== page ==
As the state’s producers push further into markets overseas, the journey from paddock to plate becomes ever more complicated and more difficult to ensure safe and traceable food origins.
While the idea of counterfeit food fraud may not be front of mind for most South Australians, it is very much an issue for many overseas consumers who have been victim of food fraud scandals in the past.
Most people remember the food fraud scandals that took place in 2013 when the UK Food Standards Agency identified 100kg of imported products from Hungary labelled as “beef” which was in fact horse meat.
A lesser known fact is the effect this scandal had on the British public’s perception of home grown versus imported food. It changed overnight. In December 2012, 40 per cent of British shoppers agreed that British food was better quality than imported food; by March 2013, that figure had risen to 49 per cent.
To combat scandals such as this, the EU parliament recently passed new rules to tackle the growing risk of food fraud largely due to the impact of the 2013 horse meat scandal. However, this is not the end of the problem.
A recent study in January 2017 by the University of California found that nearly half the fish served in Los Angeles sushi restaurants were mislabelled. The study did not conclude whether it was a known fact on the part of the restaurateurs themselves or whether they too were victims of counterfeiting by their suppliers.
In March, Brazilian police concluded a two-year food fraud investigation with raids on the world’s largest poultry exporter, BRF SA, and JBS SA, the world’s biggest meatpacker.
The phenomenon at the centre of these food scandals is the globalisation of food supply chains. While it is true that Australian consumers are protected by strict domestic food regulations and tough screening on imports, the same cannot be said for our exports after they leave the country and are sold around the world.
A study by PwC and SSAFE in 2016 found that food fraud is estimated to cost the global food industry around $40 billion each year. To put that in perspective, the total value of South Australia’s agriculture and food exports this year is expected to be $3.6 billion.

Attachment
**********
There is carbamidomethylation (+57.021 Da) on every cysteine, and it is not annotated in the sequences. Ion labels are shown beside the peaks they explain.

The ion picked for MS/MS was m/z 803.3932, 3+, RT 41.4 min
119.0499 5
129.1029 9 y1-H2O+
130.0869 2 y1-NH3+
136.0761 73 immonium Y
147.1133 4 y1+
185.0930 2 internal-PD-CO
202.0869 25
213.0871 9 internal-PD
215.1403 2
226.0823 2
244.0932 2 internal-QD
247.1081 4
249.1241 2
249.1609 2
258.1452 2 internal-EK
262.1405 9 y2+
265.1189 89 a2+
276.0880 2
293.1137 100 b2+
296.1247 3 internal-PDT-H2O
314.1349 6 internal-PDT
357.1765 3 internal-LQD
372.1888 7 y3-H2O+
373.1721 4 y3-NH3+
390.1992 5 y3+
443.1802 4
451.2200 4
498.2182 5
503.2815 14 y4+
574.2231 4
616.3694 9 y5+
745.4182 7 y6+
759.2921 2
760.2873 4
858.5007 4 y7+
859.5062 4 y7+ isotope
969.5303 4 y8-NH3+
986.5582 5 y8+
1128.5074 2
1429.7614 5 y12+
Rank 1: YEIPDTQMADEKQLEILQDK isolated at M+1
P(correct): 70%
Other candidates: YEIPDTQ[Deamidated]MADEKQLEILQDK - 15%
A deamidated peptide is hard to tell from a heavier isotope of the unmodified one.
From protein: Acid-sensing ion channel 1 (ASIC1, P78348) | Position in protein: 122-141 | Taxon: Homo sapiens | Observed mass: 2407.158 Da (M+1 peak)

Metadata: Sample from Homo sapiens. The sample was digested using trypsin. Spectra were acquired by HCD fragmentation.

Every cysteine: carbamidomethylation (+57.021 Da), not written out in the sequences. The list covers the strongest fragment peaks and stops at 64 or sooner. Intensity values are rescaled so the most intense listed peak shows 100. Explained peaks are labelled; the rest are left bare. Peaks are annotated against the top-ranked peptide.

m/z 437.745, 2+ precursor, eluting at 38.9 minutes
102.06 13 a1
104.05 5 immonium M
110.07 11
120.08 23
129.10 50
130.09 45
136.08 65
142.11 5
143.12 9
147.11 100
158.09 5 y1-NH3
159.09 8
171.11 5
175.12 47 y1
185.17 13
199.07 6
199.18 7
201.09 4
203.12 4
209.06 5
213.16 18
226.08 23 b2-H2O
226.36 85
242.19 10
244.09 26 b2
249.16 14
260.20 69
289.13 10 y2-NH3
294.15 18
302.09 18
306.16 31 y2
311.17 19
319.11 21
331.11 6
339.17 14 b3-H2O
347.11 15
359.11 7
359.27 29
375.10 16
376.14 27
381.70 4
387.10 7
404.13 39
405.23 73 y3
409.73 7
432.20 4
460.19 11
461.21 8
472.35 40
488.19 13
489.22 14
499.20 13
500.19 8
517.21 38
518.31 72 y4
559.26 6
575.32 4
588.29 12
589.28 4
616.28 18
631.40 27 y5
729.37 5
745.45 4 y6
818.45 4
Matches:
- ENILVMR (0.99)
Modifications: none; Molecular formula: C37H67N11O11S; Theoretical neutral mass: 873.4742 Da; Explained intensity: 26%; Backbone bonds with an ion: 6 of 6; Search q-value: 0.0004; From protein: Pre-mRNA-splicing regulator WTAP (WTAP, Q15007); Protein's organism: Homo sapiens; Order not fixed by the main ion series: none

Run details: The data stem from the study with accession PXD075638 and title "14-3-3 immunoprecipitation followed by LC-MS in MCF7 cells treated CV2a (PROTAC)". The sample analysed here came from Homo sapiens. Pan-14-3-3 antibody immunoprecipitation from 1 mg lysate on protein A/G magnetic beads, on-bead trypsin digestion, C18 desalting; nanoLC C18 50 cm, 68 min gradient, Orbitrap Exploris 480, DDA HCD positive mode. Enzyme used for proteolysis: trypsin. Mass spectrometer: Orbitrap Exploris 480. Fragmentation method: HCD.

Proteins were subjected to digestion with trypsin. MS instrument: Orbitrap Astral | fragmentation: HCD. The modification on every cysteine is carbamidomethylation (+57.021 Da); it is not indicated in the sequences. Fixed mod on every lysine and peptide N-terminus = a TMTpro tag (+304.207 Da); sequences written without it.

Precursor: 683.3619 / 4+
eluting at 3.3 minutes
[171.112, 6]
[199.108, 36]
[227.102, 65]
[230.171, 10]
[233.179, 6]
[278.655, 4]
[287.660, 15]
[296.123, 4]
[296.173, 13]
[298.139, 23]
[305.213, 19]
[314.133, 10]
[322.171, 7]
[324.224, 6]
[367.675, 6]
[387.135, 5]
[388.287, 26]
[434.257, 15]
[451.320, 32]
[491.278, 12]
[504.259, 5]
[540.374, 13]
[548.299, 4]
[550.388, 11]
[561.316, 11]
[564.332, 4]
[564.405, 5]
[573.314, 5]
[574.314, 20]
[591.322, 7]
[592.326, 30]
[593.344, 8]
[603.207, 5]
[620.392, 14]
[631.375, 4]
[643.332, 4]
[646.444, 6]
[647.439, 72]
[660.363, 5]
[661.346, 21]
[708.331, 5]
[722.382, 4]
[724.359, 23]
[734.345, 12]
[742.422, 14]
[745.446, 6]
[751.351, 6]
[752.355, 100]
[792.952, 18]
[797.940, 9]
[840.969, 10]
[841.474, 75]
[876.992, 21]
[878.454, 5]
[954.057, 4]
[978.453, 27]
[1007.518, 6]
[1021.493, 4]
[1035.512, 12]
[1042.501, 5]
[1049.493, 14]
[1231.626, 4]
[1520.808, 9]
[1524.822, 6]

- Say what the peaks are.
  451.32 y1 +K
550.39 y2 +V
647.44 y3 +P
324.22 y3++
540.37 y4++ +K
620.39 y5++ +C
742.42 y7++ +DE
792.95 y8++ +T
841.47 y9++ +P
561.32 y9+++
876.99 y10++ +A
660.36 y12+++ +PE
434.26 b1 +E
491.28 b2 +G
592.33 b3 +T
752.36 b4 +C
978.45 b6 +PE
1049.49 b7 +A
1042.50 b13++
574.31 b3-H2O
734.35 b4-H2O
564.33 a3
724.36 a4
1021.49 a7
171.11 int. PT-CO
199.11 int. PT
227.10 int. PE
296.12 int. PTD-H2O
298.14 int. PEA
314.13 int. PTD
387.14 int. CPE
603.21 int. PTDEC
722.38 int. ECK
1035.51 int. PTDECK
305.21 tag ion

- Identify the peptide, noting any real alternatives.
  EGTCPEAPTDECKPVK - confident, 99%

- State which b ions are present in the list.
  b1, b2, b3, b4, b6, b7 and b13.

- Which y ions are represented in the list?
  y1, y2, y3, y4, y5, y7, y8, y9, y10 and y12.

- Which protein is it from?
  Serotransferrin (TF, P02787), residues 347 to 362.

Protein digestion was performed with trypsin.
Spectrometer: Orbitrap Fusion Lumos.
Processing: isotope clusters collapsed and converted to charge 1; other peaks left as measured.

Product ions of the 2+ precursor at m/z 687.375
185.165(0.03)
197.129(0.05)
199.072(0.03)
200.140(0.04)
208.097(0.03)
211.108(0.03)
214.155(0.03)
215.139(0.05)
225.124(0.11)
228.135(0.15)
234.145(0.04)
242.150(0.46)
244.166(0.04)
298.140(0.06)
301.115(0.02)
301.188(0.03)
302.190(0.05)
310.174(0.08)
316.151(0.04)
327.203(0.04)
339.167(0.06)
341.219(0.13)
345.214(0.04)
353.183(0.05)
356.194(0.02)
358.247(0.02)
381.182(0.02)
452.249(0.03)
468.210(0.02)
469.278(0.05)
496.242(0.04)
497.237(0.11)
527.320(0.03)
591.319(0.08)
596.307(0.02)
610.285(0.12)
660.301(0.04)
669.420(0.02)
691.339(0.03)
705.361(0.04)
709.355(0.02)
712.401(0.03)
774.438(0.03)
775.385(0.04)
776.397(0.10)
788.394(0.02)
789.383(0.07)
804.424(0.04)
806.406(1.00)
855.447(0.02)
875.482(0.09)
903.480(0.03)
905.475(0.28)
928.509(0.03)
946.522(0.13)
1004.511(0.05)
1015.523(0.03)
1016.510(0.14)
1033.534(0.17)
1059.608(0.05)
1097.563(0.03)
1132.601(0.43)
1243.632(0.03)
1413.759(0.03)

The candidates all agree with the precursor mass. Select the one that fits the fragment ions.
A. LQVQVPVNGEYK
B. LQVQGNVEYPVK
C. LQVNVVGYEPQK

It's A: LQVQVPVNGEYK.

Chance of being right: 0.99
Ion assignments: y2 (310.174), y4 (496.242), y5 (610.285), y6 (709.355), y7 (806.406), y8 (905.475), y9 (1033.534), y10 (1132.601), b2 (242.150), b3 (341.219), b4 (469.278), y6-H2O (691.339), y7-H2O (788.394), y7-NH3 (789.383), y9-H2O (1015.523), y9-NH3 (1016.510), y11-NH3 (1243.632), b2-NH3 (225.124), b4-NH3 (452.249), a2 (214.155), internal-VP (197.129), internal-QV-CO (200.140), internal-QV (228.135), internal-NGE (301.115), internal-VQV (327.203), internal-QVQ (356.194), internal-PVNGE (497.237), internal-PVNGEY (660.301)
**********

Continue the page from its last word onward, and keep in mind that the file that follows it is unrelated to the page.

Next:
Margaret Balfour, the managing director of Integrity Compliance Solutions, recently identified meat, wine, milk, fish, fruit juices, olive oil and grains being among the products most susceptible to food fraud. These products alarmingly make up a large portion of South Australia’s exported food and wine products.
The problem is particularly relevant for online retailers. In an attempt to combat the global issue, Alibaba Australia is setting up a new food trust framework to provide a “safe and trusted marketplace” for food.
PwC are excited to be providing services and advice to Alibaba to pilot this framework in Australia, with the potential to build a global model across all markets that Alibaba operates in.
The pilot will involve the development of a Blockchain-based solution for vendors whereby technology can help authenticate, verify, permanently record and provide ongoing reporting on the transfer of ownership and provenance of goods traded online.
Australia Post and vitamins giant Blackmores have also come on board to test the solution across their supply chains.
Technology such as this that can verify the provenance of food will be a game changer for the premium food and wine industry in South Australia as consumers around the world regain trust in food supply.
Any South Australian business that is currently exporting food and products to Europe, Asia or the Middle East needs to be able to prove the authenticity and origin of their product and maintain integrity in their supply chain.
The more South Australian food producers can demonstrate authenticity to consumers, the stronger their competitive advantage will be in the global marketplace.
Andrew Stewart, Senior Manager, PricewaterhouseCoopers